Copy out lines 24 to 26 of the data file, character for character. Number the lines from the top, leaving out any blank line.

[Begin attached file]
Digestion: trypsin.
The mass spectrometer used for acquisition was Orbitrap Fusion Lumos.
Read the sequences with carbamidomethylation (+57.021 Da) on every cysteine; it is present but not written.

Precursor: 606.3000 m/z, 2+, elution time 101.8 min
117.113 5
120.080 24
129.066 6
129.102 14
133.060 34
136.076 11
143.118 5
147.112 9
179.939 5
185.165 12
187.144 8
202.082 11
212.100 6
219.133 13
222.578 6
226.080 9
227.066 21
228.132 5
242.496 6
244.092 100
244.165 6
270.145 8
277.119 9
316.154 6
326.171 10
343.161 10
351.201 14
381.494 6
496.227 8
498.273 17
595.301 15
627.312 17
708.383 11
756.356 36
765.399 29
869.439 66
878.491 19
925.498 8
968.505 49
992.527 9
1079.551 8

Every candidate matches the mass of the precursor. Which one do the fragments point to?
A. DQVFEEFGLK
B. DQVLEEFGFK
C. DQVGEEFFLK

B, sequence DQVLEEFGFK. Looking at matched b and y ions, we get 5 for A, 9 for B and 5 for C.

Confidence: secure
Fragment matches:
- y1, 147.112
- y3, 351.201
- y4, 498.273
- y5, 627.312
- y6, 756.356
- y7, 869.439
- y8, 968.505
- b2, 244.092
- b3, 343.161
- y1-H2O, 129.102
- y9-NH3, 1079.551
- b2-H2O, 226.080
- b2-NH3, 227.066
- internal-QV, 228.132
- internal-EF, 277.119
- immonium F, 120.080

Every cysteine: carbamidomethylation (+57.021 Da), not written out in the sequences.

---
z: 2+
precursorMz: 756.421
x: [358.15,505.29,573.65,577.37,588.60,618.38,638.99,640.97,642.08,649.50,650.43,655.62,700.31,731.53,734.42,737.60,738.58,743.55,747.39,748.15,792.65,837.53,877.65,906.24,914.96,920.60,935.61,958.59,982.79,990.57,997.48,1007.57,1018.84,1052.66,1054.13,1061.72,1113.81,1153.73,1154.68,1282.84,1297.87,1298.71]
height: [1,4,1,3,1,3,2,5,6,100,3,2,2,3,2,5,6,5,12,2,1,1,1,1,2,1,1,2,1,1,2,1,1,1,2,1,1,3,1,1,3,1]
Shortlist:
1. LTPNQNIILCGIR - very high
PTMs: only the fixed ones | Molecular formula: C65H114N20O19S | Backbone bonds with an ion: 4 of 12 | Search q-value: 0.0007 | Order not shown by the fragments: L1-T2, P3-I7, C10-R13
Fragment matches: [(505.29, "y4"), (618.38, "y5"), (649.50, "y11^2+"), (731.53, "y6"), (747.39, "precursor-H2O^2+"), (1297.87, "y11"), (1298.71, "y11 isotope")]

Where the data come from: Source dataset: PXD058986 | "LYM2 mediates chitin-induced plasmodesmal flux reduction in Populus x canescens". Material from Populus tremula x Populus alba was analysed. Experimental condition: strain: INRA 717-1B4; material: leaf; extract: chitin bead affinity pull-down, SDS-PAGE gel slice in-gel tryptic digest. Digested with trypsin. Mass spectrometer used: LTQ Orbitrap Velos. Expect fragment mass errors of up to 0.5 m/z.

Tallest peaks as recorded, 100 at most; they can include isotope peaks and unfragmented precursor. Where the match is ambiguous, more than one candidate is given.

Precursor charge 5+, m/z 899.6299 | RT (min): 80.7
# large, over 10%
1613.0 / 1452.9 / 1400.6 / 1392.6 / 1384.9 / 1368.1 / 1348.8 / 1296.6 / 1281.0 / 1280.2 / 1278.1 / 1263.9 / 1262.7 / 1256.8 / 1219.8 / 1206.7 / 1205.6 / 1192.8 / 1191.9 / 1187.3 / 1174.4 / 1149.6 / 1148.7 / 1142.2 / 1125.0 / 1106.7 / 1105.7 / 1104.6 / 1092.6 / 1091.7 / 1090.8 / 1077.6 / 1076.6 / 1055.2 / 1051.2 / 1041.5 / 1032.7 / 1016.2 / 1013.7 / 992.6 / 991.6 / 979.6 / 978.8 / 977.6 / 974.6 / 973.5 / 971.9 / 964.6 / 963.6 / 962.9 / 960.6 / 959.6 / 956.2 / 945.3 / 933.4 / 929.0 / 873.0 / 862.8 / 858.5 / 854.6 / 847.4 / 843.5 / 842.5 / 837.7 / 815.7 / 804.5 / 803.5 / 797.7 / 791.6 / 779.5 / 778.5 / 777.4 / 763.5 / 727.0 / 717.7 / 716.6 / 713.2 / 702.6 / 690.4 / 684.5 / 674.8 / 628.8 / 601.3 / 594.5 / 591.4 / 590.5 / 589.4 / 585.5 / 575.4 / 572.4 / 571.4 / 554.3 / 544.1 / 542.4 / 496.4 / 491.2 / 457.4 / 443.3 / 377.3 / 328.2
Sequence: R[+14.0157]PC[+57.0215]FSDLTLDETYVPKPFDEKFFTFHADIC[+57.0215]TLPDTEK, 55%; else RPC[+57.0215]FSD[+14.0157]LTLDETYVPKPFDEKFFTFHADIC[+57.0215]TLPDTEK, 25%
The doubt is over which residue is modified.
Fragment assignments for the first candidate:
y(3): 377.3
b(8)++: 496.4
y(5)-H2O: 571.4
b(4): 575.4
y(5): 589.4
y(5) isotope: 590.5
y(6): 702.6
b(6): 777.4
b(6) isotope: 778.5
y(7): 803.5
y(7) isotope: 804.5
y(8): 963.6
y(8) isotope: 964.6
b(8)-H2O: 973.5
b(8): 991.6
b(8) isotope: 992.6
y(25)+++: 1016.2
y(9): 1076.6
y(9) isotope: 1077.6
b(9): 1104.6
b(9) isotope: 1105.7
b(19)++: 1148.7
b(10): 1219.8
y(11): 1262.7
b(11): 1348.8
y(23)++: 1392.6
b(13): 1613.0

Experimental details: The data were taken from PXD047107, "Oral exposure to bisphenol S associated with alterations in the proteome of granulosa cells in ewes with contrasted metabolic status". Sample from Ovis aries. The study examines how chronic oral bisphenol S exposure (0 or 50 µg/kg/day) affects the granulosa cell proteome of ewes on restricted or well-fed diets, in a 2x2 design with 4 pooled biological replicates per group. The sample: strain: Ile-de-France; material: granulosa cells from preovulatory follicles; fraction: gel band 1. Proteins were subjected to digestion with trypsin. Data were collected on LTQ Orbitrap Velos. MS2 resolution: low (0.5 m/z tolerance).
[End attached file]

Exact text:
244.092 100
244.165 6
270.145 8